Solid Bio to resume DMD gene therapy trial after FDA lifts clinical holds

greenlight
Solid amended its study protocol after the first patient dosed was hospitalized earlier this year with lowered platelet and red blood cell counts and an immune system reaction. (Nadine Doerlé)

The FDA has lifted the second of two clinical holds on Solid Biosciences’ phase 1/2 trial in Duchenne muscular dystrophy, following the resolution of safety and manufacturing concerns, and the company has begun working to resume enrollment.

Solid amended its study protocol to include intravenous glucocorticoids in the weeks immediately following the administration of its investigational DMD treatment, SGT-001, after the trial’s first patient was hospitalized with an immune system reaction and decreased blood counts.

In addition, the company launched enhanced monitoring measures—including a panel for complement activation, a type of innate immune system response—and plans to make available Alexion Pharmaceuticals’ immunosuppressant Soliris (eculizumab) if complement activation occurs.

Webinar

How ICON, Lotus, and Bioforum are Improving Study Efficiency with a Modern EDC

CROs are often at the forefront of adopting new technologies to make clinical trials more efficient. Hear how ICON, Lotus Clinical Research, and Bioforum are speeding database builds and automating reporting tasks for data management.

According to Solid, a letter from the FDA said the Cambridge, Massachusetts-based company satisfactorily addressed all the agency’s concerns. The study plans to enroll and dose several children before enrolling additional adolescents, and now expects to report initial interim findings in the second half of next year.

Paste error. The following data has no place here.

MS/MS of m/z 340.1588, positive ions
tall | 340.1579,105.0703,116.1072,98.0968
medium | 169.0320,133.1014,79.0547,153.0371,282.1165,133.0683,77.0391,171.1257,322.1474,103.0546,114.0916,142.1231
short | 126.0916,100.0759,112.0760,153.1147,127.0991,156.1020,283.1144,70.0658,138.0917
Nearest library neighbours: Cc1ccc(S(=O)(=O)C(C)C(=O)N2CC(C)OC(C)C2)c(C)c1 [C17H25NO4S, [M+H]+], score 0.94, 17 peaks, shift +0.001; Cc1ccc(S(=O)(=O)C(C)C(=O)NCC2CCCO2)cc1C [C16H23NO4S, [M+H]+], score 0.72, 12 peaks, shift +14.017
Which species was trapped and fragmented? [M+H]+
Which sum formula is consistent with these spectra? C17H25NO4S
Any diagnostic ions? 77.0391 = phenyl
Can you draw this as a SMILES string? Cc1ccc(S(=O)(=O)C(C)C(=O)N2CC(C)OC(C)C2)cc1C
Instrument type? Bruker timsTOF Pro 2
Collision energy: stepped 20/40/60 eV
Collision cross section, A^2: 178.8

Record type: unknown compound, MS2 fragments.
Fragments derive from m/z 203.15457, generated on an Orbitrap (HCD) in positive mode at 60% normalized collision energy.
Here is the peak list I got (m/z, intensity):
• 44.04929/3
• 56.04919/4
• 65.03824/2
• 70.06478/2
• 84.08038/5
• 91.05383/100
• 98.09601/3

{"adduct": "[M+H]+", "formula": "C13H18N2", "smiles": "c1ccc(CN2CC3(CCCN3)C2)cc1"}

SGT-001 is a viral vector-mediated microdystrophin gene transfer that aims to address the underlying mutations in the dystrophin gene that result in the lack of the protein. The microdystrophin encodes for a functional protein surrogate expressed in muscles that helps stabilize associated proteins.

The company disclosed the first partial clinical hold in January—announced the same day Solid listed its IPO, even though the FDA had informed the company of the hold the previous November, which stopped the study from proceeding with higher doses.

The biotech dropped the price of its offering to $16 per share, down from its planned $18-$19, and increased the number of shares from 5.9 million to 7.8 million.

That partial hold was lifted in April, after the company fixed manufacturing issues related to the higher doses—but not before trial was put on hold completely in March, after the study’s first patient in the lower-dose cohort was hospitalized.

RELATED: Solid Bio's DMD gene therapy graduates from partial FDA hold to full-on clinical hold

The FDA classified the event as a suspected, unexpected, serious adverse reaction, or SUSAR; the patient had decreased platelet and red blood cell counts, transient renal impairment and complement activation. He showed no evidence of liver dysfunction, and would later show no symptoms following standard treatment, the company said.

“After a thorough analysis of the clinical and laboratory data for the patient, I am confident the event was easily monitored and medically manageable,” said Barry Byrne, director of the University of Florida’s Powell Gene Therapy Center. “Our patient quickly returned to his normal activities and planned study assessments.”

“We believe SGT-001 has the potential to offer significant benefit to patients with DMD, regardless of their age or stage of disease,” Solid’s founder and CEO, Ilan Ganot, said in a statement. “We are pleased to have been able to provide the FDA with a comprehensive response resulting in the removal of the clinical hold so we can continue development of this important potential treatment.”

Suggested Articles

UCB’s bispecific antibody recently beat Johnson & Johnson’s Stelara at clearing psoriasis symptoms, and now it has bested AbbVie’s Humira, too.

FDA staff took the action in response to cases of early growth plate closure in children on the retinoic acid receptor gamma agonist.

The CTAD presentation cleared up some questions about the data set without delivering a telling blow for either side of the debate.